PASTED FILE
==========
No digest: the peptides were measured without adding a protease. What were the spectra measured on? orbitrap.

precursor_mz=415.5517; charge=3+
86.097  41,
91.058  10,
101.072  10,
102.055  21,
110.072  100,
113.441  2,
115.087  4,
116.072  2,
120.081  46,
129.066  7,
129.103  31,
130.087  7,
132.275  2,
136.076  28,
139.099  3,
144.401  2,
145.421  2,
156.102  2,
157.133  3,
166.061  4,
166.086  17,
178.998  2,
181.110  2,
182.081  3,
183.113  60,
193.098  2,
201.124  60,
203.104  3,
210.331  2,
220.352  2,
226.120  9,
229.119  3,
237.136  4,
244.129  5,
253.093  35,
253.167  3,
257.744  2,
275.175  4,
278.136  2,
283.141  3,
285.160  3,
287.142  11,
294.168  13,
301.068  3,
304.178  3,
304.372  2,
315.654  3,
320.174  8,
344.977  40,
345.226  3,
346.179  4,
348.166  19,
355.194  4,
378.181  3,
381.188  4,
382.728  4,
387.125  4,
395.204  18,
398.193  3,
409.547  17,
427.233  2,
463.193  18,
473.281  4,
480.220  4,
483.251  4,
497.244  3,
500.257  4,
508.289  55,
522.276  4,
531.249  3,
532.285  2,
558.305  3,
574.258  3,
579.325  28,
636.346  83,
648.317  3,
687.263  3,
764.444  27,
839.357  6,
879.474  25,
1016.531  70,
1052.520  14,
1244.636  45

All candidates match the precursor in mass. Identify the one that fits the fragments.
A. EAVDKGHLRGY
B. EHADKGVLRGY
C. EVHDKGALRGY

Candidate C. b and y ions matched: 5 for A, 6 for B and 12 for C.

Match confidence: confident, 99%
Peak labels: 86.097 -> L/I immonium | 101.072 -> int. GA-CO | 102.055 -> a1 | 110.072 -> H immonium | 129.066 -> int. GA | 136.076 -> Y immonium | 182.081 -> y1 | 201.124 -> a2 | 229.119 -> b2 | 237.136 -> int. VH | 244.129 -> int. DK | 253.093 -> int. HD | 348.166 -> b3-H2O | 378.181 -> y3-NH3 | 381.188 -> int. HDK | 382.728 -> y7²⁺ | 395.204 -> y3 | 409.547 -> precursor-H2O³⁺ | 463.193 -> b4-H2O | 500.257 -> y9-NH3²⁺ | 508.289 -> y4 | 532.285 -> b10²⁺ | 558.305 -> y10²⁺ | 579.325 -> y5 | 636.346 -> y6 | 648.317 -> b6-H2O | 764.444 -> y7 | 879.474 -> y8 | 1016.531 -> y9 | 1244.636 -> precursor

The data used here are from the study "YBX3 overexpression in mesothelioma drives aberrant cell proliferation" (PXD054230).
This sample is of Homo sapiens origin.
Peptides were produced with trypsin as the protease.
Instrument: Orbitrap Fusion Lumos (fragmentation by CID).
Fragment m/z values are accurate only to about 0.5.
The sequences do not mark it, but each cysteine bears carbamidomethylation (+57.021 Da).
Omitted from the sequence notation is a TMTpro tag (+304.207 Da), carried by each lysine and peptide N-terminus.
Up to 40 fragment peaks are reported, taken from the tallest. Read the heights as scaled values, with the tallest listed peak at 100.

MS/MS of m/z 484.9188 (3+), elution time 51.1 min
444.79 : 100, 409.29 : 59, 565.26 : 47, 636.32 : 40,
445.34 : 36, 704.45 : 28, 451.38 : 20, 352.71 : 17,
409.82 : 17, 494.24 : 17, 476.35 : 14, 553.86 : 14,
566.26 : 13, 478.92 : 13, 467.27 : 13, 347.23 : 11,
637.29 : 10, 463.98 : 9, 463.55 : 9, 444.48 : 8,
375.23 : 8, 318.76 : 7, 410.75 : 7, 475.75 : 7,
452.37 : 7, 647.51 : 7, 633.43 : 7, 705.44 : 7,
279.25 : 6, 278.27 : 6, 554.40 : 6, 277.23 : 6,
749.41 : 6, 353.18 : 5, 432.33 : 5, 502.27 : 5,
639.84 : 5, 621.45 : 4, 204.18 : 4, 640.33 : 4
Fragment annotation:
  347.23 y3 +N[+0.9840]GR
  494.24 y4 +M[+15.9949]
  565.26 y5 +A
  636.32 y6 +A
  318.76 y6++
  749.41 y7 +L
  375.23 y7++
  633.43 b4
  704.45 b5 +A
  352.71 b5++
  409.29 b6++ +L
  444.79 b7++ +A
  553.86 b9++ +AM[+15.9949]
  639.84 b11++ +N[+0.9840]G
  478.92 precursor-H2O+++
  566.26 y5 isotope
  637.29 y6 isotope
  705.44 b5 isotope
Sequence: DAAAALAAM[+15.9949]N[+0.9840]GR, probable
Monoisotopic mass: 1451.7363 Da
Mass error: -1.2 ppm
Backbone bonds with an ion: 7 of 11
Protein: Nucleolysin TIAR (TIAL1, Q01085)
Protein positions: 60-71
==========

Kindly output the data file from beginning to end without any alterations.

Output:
No digest: the peptides were measured without adding a protease. What were the spectra measured on? orbitrap.

precursor_mz=415.5517; charge=3+
86.097  41,
91.058  10,
101.072  10,
102.055  21,
110.072  100,
113.441  2,
115.087  4,
116.072  2,
120.081  46,
129.066  7,
129.103  31,
130.087  7,
132.275  2,
136.076  28,
139.099  3,
144.401  2,
145.421  2,
156.102  2,
157.133  3,
166.061  4,
166.086  17,
178.998  2,
181.110  2,
182.081  3,
183.113  60,
193.098  2,
201.124  60,
203.104  3,
210.331  2,
220.352  2,
226.120  9,
229.119  3,
237.136  4,
244.129  5,
253.093  35,
253.167  3,
257.744  2,
275.175  4,
278.136  2,
283.141  3,
285.160  3,
287.142  11,
294.168  13,
301.068  3,
304.178  3,
304.372  2,
315.654  3,
320.174  8,
344.977  40,
345.226  3,
346.179  4,
348.166  19,
355.194  4,
378.181  3,
381.188  4,
382.728  4,
387.125  4,
395.204  18,
398.193  3,
409.547  17,
427.233  2,
463.193  18,
473.281  4,
480.220  4,
483.251  4,
497.244  3,
500.257  4,
508.289  55,
522.276  4,
531.249  3,
532.285  2,
558.305  3,
574.258  3,
579.325  28,
636.346  83,
648.317  3,
687.263  3,
764.444  27,
839.357  6,
879.474  25,
1016.531  70,
1052.520  14,
1244.636  45

All candidates match the precursor in mass. Identify the one that fits the fragments.
A. EAVDKGHLRGY
B. EHADKGVLRGY
C. EVHDKGALRGY

Candidate C. b and y ions matched: 5 for A, 6 for B and 12 for C.

Match confidence: confident, 99%
Peak labels: 86.097 -> L/I immonium | 101.072 -> int. GA-CO | 102.055 -> a1 | 110.072 -> H immonium | 129.066 -> int. GA | 136.076 -> Y immonium | 182.081 -> y1 | 201.124 -> a2 | 229.119 -> b2 | 237.136 -> int. VH | 244.129 -> int. DK | 253.093 -> int. HD | 348.166 -> b3-H2O | 378.181 -> y3-NH3 | 381.188 -> int. HDK | 382.728 -> y7²⁺ | 395.204 -> y3 | 409.547 -> precursor-H2O³⁺ | 463.193 -> b4-H2O | 500.257 -> y9-NH3²⁺ | 508.289 -> y4 | 532.285 -> b10²⁺ | 558.305 -> y10²⁺ | 579.325 -> y5 | 636.346 -> y6 | 648.317 -> b6-H2O | 764.444 -> y7 | 879.474 -> y8 | 1016.531 -> y9 | 1244.636 -> precursor

The data used here are from the study "YBX3 overexpression in mesothelioma drives aberrant cell proliferation" (PXD054230).
This sample is of Homo sapiens origin.
Peptides were produced with trypsin as the protease.
Instrument: Orbitrap Fusion Lumos (fragmentation by CID).
Fragment m/z values are accurate only to about 0.5.
The sequences do not mark it, but each cysteine bears carbamidomethylation (+57.021 Da).
Omitted from the sequence notation is a TMTpro tag (+304.207 Da), carried by each lysine and peptide N-terminus.
Up to 40 fragment peaks are reported, taken from the tallest. Read the heights as scaled values, with the tallest listed peak at 100.

MS/MS of m/z 484.9188 (3+), elution time 51.1 min
444.79 : 100, 409.29 : 59, 565.26 : 47, 636.32 : 40,
445.34 : 36, 704.45 : 28, 451.38 : 20, 352.71 : 17,
409.82 : 17, 494.24 : 17, 476.35 : 14, 553.86 : 14,
566.26 : 13, 478.92 : 13, 467.27 : 13, 347.23 : 11,
637.29 : 10, 463.98 : 9, 463.55 : 9, 444.48 : 8,
375.23 : 8, 318.76 : 7, 410.75 : 7, 475.75 : 7,
452.37 : 7, 647.51 : 7, 633.43 : 7, 705.44 : 7,
279.25 : 6, 278.27 : 6, 554.40 : 6, 277.23 : 6,
749.41 : 6, 353.18 : 5, 432.33 : 5, 502.27 : 5,
639.84 : 5, 621.45 : 4, 204.18 : 4, 640.33 : 4
Fragment annotation:
  347.23 y3 +N[+0.9840]GR
  494.24 y4 +M[+15.9949]
  565.26 y5 +A
  636.32 y6 +A
  318.76 y6++
  749.41 y7 +L
  375.23 y7++
  633.43 b4
  704.45 b5 +A
  352.71 b5++
  409.29 b6++ +L
  444.79 b7++ +A
  553.86 b9++ +AM[+15.9949]
  639.84 b11++ +N[+0.9840]G
  478.92 precursor-H2O+++
  566.26 y5 isotope
  637.29 y6 isotope
  705.44 b5 isotope
Sequence: DAAAALAAM[+15.9949]N[+0.9840]GR, probable
Monoisotopic mass: 1451.7363 Da
Mass error: -1.2 ppm
Backbone bonds with an ion: 7 of 11
Protein: Nucleolysin TIAR (TIAL1, Q01085)
Protein positions: 60-71